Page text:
One way an article qualifies as “good” in my mind is when it teaches me something, by telling me something helpful I didn’t know, or showing me another way of looking at a thing, or leading me to think about something important I hadn’t previously thought about much. This profile from the New Yorker of Elizabeth Anderson, a philosopher who focuses on equality, does all three of those things and more. I won’t summarize it, but this paragraph should intrigue those who might also find it good:
To be truly free, in Anderson’s assessment, members of a society had to be able to function as human beings (requiring food, shelter, medical care), to participate in production (education, fair-value pay, entrepreneurial opportunity), to execute their role as citizens (freedom to speak and to vote), and to move through civil society (parks, restaurants, workplaces, markets, and all the rest). Egalitarians should focus policy attention on areas where that order had broken down. Being homeless was an unfree condition by all counts; thus, it was incumbent on a free society to remedy that problem. A quadriplegic adult was blocked from civil society if buildings weren’t required to have ramps. Anderson’s democratic model shifted the remit of egalitarianism from the idea of equalizing wealth to the idea that people should be equally free, regardless of their differences. A society in which everyone had the same material benefits could still be unequal, in this crucial sense; democratic equality, being predicated on equal respect, wasn’t something you could simply tax into existence. “People, not nature, are responsible for turning the natural diversity of human beings into oppressive hierarchies,” Anderson wrote.
I’m pretty confused about social equality and how to go about addressing imbalances. In the abstract my inclinations are conservative, but in practice my heart goes out to anyone suffering in their current circumstances and I want to do anything I can to share their burden. I’ve never been able to reconcile those two impulses, so usually I go with my heart, while using my conservative outlook to temper and deepen my understanding of what constitutes true help in the situation at hand.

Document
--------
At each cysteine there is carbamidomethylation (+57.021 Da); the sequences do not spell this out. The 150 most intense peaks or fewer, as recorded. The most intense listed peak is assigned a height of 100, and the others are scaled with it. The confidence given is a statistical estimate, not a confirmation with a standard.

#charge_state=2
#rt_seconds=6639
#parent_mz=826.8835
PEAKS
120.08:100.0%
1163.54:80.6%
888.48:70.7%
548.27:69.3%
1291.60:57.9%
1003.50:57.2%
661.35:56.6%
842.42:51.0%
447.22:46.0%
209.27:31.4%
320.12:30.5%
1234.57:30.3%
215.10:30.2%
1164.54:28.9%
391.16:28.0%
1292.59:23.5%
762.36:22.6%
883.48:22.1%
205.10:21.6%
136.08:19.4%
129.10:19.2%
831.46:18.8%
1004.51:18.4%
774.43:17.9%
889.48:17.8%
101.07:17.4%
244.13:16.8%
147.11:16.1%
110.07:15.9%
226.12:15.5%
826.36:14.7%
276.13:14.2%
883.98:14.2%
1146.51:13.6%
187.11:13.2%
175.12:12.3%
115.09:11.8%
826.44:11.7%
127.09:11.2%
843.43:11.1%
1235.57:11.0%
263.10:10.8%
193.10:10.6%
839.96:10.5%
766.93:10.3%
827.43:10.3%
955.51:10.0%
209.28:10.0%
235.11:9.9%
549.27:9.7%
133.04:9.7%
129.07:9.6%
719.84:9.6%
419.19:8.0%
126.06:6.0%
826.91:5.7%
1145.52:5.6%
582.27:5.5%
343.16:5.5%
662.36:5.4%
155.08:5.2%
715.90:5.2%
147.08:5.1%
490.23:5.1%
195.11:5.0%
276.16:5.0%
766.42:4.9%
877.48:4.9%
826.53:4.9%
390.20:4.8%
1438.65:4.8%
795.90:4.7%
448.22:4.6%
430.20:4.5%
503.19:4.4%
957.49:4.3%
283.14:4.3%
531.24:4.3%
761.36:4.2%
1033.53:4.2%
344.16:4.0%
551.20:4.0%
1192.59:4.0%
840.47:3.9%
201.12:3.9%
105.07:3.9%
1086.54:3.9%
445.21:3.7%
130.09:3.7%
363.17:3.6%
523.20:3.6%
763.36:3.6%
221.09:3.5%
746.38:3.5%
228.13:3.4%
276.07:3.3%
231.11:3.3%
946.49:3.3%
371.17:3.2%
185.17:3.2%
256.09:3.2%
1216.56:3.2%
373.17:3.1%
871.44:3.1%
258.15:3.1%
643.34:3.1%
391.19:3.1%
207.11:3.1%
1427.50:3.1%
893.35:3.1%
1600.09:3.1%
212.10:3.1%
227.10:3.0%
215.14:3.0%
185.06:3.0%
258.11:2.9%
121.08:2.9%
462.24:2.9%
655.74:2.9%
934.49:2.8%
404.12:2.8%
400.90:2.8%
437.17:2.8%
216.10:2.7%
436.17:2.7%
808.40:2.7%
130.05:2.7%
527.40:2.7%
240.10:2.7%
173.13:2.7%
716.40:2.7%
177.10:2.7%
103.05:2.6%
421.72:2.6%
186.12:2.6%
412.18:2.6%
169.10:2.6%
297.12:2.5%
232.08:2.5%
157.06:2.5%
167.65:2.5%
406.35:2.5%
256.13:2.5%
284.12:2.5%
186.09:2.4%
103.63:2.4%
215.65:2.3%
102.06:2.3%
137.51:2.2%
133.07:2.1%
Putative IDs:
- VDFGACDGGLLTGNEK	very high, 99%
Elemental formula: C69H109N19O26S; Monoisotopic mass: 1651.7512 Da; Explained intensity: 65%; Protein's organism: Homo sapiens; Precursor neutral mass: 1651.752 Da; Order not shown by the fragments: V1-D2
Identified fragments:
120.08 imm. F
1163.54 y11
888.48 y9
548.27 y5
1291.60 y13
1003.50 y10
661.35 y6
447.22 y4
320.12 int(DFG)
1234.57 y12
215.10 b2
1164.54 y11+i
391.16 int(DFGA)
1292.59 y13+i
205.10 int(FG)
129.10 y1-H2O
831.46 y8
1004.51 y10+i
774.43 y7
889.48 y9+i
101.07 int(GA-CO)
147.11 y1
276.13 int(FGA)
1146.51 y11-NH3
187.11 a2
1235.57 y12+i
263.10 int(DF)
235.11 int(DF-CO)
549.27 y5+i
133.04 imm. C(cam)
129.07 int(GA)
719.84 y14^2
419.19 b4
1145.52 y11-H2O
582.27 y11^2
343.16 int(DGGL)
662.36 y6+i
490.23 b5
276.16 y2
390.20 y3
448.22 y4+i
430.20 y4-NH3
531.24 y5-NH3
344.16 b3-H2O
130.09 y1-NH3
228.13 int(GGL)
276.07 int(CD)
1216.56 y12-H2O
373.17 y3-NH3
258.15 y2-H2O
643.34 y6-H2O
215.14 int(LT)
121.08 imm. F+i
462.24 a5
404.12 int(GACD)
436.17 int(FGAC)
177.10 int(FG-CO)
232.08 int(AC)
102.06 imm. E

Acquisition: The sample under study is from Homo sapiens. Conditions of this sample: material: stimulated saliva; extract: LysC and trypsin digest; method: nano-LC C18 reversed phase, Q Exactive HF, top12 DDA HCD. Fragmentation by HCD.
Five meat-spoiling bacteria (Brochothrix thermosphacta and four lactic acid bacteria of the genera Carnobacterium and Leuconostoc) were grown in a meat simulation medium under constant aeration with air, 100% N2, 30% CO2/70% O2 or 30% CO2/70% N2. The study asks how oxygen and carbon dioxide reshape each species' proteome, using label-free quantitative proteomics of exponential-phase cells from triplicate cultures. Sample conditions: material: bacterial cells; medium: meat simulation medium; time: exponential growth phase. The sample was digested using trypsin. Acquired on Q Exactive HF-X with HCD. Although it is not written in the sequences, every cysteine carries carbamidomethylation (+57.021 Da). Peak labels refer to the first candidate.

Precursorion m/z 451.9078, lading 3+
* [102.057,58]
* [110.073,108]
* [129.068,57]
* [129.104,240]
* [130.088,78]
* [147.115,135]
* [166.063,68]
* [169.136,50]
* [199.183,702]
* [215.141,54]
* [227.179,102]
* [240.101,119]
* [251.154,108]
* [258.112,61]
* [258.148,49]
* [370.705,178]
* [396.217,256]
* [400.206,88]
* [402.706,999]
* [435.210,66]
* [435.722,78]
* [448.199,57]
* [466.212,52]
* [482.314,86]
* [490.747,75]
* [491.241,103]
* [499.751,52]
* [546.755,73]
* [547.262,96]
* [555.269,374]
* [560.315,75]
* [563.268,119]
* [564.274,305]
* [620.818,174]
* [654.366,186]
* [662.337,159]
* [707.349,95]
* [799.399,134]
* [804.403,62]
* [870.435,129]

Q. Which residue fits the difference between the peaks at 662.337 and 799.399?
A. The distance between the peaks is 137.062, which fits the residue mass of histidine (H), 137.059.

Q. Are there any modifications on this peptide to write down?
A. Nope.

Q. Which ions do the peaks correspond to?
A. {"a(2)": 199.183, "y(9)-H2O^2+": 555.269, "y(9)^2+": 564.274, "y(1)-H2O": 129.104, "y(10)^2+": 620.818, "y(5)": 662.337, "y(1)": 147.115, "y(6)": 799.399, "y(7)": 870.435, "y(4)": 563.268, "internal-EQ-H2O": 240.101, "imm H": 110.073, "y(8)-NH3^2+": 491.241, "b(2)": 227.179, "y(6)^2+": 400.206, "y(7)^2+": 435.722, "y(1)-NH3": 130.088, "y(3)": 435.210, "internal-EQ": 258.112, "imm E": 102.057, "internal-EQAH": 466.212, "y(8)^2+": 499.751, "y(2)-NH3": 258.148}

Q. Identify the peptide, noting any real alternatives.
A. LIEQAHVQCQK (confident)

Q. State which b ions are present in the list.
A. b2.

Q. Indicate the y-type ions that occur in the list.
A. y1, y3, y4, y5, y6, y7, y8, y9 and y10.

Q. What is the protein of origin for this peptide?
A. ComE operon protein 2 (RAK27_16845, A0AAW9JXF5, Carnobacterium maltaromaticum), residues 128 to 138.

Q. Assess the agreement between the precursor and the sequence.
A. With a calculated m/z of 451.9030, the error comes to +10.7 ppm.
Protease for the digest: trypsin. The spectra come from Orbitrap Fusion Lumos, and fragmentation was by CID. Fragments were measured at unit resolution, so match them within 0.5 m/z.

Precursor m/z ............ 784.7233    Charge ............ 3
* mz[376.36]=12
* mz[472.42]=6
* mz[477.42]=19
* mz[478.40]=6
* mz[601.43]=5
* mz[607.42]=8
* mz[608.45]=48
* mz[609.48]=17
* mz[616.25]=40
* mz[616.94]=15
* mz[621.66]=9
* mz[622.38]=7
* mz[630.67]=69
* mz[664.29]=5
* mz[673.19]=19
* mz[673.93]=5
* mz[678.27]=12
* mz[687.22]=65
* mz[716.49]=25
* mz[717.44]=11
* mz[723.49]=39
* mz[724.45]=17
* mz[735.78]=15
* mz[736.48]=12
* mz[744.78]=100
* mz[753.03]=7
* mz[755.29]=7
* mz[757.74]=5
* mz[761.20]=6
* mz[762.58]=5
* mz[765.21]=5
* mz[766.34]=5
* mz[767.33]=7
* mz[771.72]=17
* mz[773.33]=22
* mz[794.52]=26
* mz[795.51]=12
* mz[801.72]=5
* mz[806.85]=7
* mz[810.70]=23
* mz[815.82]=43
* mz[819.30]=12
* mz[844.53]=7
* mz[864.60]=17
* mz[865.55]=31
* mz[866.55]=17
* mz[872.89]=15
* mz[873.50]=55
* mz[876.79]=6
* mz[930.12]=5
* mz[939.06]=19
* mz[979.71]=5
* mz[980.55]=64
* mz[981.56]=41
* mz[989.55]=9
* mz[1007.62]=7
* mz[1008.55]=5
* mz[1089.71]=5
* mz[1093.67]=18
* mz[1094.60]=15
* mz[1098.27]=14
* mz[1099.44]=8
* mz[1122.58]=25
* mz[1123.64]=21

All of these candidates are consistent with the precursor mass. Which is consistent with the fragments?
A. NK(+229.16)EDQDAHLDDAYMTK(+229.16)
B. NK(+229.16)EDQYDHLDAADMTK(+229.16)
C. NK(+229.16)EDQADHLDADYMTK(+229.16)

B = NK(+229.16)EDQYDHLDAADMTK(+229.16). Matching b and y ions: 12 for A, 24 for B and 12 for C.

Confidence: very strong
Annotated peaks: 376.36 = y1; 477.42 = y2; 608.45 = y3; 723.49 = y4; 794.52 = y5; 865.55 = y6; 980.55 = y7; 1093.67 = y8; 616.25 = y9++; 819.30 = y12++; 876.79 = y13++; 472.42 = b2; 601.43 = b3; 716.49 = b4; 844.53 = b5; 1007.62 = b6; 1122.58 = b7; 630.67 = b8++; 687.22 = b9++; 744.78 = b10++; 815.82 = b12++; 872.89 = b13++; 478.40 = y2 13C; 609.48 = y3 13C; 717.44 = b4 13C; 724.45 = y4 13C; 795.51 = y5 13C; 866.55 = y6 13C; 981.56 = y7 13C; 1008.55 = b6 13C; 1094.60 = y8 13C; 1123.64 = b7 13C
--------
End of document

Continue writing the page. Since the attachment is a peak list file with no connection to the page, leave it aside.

I like the sentence I’ve bolded above because it points to an organizing principle that can reconcile my two impulses: rather than working to improve someone’s situation directly, work instead to remove the obstacles to them improving their own situation (which may or may not include accepting your assistance). Obvious enough as a practical matter—it solves the very real, very frustrating problem of the person in question gaming your efforts to help, as well as your guilt about being frustrated—but it seems to have promise as a guide to thinking through nearly any situation where you want to help but aren’t sure what would actually be helpful.
It also has strong echoes of a principle I’ve followed for quite awhile now: focus on doing the right thing, while leaving the outcome to God.
And it points to a way out of the dilemma I got my first glimpse of in the famous quote from Anatole France:
The law, in its majestic equality, forbids the rich as well as the poor to sleep under bridges, to beg in the streets, and to steal bread.
This is what I guess you would call structural inequality. What distinguishes the rich from the poor here is not a place to sleep or money to spend or bread to eat, it is access to those things. We need to open the doors those folks must walk through to address their needs. But it’s up to them to walk through.